Patients with MDS treated with alloHSCT and 5-aza had significant improvements in event-free survival compared to 5-aza treatment alone.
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Allogeneic hematopoietic stem cell transplantation (alloHSCT) significantly improved event-free survival (EFS) in older patients with advanced myelodysplastic syndromes (MDS) compared with continuous 5-azacytidine (5-aza) therapy, according to data from a phase 2 study published in the Journal of Clinical Oncology.
AlloHSCT and 5-aza induction together yielded a 3-year EFS rate of 34% (95% CI, 22%-47%) after allograft versus 0% for 5-aza alone (P < .0001). The OS rates at 3 years were 50% (95% CI, 39%-61%) and 32% (95% CI, 14%-52%), respectively (P = .12).
“In contrast to standard therapy with 5-aza, HSCT has been shown to be curative, also in elderly patients with MDS. But because of the inherent complications, which cause therapy-related morbidity and mortality, only selected patients with MDS undergo this procedure,” wrote investigators of the study.
There were 162 patients eligible to receive 5-aza. After induction treatment, only 67% (n = 108) of patients were eligible for either treatment modality, with 81 patients proceeding to alloHSCT and 27 continuing with 5-aza therapy. There were 33% (n = 54) of patients who had premature study termination during the first 4 cycles of 5-aza, of whom 26 had disease progression, 12 patients died from to infection-related complications, 7 patients had adverse effects, 2 patients withdrew their informed consent, and 7 patients withdrew for physicians’ decisions or other reasons.
Between 5-aza induction and treatment allocation, the remission status was 50%, partial responses (PRs) occurred in 20% and complete response (CRs) in 14%. Investigators found that patients in the continuous 5-aza arm had more PRs or CRs, but they hypothesized it might be biased against alloHSCT.
During the 5-aza induction chemotherapy phase, 12 patients died during pretreatment and 26 patients progressed. When patients were allocated to either arm, there was no treatment-related mortality observed in the 5-aza arm, but the cumulative incidence of treatment-related mortality after 1 year with the HSCT arm was 19% (95% CI, 11%-28%; P = .0065).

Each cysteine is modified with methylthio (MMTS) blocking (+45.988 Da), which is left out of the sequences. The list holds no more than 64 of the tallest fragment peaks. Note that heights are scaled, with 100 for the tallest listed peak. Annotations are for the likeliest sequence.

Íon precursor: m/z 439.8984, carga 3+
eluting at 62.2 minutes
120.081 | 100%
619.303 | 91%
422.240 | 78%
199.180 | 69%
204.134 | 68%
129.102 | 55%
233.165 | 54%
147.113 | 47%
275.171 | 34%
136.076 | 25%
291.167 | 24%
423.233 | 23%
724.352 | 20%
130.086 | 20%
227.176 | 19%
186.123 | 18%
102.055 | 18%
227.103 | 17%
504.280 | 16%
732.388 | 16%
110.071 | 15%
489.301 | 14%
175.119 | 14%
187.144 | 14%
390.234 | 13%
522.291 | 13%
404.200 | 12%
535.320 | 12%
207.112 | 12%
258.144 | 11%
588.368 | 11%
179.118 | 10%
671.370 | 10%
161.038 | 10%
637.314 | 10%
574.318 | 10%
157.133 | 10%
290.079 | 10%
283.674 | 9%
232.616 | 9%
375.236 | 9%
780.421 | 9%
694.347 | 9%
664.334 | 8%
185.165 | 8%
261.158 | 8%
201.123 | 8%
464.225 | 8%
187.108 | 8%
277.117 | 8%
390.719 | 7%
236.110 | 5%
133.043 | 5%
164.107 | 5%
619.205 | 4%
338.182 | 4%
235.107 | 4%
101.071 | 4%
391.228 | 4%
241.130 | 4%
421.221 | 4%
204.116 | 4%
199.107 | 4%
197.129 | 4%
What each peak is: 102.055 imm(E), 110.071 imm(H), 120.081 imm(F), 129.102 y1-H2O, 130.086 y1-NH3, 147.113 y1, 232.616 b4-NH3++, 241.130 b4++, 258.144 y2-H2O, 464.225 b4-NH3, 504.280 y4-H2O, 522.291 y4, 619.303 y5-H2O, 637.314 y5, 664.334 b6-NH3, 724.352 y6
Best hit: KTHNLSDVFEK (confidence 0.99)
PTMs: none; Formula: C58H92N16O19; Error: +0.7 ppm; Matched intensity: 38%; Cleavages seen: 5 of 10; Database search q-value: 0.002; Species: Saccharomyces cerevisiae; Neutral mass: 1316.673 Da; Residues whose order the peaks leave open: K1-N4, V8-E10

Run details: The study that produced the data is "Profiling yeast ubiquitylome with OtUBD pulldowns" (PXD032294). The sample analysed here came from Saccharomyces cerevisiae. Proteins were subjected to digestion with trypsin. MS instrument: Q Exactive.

There were 26 patients who experienced relapse from progression in the 5-aza induction phase. After allocation, an additional 13.6% of patients experienced relapse in the alloHSCT arm whereas all 27 patients in the continuous 5-aza arm relapsed or progressed during follow-up. Of these 27 patients, 14 underwent salvage alloHSCT with alternative human leukocyte antigen–mismatched donors.
By multivariate analysis for EFS, only alloHSCT was a significant factor for EFS (HR, 0.52; 95% CI, 0.28-0.94; P = .03). As a time-dependent covariate, alloHSCT by Cox regression modeling for EFS had a hazard ratio of 0.52 (95% CI, 0.27-0.77; P = .009).
Of the patients in the continuous 5-aza arm who received HSCT after progression and were censored at the time of transplant (n = 14), the 3-year OS rate was 50% compared with the 33% (P = .5).
In the full-set analysis for OS at 3 years, in which 14 patients receiving 5-aza and additional alloHSCT were assigned to the alloHSCT arm and 2 patients assigned to the HSCT arm denied treatment, the difference in OS at 3.31 years was 0.20 (95% CI, –0.11 to 0.50). The estimated OS rate at 3.31 years for the 5-aza arm was 29% (95% CI, 60%-57%) and in the HSCT arm it was 49% (95% CI, 38-59) with a significance of (P = .3).
The multivariate analysis for OS in HSCT versus 5-aza resulted in an HR of 0.9 (95% CI, 0.49-1.73; P = .8). This did not include variables such as sex, ECOG performance status, International Prostatism Symptom Score, recipients age, or remission status, and did not affect OS.
“The study confirmed that elderly patients up to age 70 years with higher-risk MDS and sufficient organ function do benefit from HSCT in comparison with 5-aza treatment,” concluded the investigators of the study.